Sour Economy Prompting Reviews of Compensation and Incentive Programs
The downturn in the economy is forcing most companies to take a hard look at their compensation and incentive programs to find ways to cut costs. For employees at many companies, reductions in 2008 bonuses and 2009 merit pay increases lie ahead over the coming months, according to a Towers Perrin survey of human resource executives and staff in more than 450 companies.
However, the survey also found that, in contrast to past economic contractions, instead of relying on mass workforce reductions, most employers this time around are placing more emphasis on targeted, strategic cutbacks in the number of people on their payrolls, focusing on those in less critical roles and the low performers. The shift reflects the fact that many companies are entering the current slump with comparatively lean workforces and know that they need to retain valued talent to meet future performance needs. There's an understanding that across-the-board layoffs can lead to significant long-term problems.
The Towers Perrin survey, taken in mid- to late October — a month that saw stock markets tumble around the world — also found companies are looking to contain costs by lowering spending on discretionary items such as perquisites, travel and entertainment, and training budgets. Almost three-quarters, for example, say they plan to curb travel and entertainment spending.
Trends in compensation and incentive programs
Here are some of the key survey findings:
- Only 16% of U.S. respondents view large-scale layoffs as likely, while 62% expect to freeze or reduce hiring, and almost half (46%) expect or plan targeted workforce reductions aimed at low performers and those in less critical roles.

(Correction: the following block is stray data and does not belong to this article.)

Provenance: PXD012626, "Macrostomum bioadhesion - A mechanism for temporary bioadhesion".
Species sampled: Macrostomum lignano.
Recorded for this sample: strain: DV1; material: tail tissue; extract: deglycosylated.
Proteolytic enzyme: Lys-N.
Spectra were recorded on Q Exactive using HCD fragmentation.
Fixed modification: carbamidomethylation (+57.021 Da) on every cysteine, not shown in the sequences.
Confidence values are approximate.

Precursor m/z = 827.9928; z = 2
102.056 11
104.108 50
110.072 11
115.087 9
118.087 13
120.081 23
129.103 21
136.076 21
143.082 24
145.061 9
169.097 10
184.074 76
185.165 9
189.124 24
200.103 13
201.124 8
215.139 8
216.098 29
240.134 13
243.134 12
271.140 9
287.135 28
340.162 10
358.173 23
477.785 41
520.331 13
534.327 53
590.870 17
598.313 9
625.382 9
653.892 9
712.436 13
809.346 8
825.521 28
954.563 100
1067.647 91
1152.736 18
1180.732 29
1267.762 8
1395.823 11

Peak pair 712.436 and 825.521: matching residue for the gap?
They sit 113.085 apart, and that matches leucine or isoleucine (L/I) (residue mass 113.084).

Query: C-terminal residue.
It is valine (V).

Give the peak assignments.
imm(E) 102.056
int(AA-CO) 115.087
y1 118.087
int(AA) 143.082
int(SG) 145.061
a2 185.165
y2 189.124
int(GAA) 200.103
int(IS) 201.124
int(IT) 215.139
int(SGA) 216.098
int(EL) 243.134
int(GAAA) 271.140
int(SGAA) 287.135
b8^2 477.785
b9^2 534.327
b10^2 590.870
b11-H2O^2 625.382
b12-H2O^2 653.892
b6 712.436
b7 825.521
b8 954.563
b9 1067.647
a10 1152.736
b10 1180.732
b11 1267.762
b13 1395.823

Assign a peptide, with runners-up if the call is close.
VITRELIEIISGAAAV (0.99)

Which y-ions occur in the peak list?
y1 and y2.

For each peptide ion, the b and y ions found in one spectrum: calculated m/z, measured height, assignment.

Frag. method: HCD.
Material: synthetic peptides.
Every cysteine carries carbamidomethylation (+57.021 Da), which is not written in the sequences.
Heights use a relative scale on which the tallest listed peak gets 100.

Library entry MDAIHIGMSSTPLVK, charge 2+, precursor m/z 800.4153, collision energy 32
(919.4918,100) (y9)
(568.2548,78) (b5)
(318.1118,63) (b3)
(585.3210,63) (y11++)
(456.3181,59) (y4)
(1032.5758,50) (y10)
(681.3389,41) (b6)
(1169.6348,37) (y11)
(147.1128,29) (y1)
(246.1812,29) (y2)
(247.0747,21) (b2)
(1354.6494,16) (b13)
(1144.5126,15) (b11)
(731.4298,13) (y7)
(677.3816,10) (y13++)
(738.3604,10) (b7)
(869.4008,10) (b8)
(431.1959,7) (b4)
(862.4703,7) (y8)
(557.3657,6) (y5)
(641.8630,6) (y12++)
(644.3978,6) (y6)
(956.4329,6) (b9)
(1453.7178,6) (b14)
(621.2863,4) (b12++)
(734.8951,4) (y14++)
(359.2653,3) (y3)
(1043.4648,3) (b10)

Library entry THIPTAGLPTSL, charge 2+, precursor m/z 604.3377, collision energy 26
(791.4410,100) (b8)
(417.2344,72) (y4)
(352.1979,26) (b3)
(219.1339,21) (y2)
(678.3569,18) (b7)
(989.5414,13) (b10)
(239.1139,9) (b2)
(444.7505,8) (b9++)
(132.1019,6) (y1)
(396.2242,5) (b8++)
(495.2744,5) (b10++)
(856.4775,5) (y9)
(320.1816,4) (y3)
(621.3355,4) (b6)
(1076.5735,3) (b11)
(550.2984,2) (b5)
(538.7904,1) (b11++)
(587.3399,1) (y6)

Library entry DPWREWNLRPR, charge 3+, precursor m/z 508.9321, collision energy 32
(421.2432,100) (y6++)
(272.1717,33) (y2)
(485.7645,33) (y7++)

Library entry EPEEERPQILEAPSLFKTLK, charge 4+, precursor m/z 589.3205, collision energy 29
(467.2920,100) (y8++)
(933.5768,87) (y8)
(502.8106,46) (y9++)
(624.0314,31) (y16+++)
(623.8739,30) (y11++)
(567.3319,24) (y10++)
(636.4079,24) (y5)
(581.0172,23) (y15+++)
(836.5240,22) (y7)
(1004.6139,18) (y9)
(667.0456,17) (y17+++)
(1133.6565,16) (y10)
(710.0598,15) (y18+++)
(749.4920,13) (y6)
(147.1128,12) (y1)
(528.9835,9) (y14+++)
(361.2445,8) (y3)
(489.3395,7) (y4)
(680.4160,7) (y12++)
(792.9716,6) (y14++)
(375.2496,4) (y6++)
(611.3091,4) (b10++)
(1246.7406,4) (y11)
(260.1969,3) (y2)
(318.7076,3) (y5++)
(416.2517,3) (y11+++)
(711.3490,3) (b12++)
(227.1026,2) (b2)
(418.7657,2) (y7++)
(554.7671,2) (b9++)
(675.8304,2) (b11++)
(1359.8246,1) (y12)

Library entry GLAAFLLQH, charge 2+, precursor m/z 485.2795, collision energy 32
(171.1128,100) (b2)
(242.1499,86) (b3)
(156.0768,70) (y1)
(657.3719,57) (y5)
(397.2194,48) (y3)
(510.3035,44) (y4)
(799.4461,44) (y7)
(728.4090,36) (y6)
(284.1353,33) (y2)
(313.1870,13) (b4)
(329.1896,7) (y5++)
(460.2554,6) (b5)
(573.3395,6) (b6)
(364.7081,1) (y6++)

- Over half (54%) of the companies surveyed report concern about the risk of losing high-performing employees as a result of taking measures like cuts in bonuses or pay increases. Actions these companies said they would consider to retain talent include salary increases (41%), cash retention awards (30%), stock retention awards (24%) and higher bonus payouts (22%).
- Nearly four out of every 10 companies have adjusted their 2009 salary budgets downward as a result of the financial and economic turmoil. On average, these reductions represent about one-third of the overall salary increase budgets originally planned for employees below the executive ranks among the companies cutting their budgets — and almost 50% of the increases planned for senior executives.
- Only 6% of all companies surveyed plan to freeze their 2009 salary budgets for employees below the executive level, while more than twice as many (15%) plan no increases in executive salaries next year.
- More than half of the companies planning to pay bonuses for 2008 performance expect to make smaller payments than last year, including a quarter that expect bonuses to drop more than 25% on average. Fully 39% of companies planning to pay 2008 bonuses believe bonuses will stay about the same. Only about 10% expect to pay larger bonuses.
- While the great majority of companies report that their shares were trading significantly below levels of a year ago, over half of the companies surveyed report that no final decisions have been made on how their long-term incentive grant methodology may need to be adjusted to reflect the change in their stock price. Even fewer have decided at this point how, or if, they will address underwater stock options.
An overview of how surveyed companies plan to adjust their compensation and incentive programs for employees in 2009 is shown in the exhibit.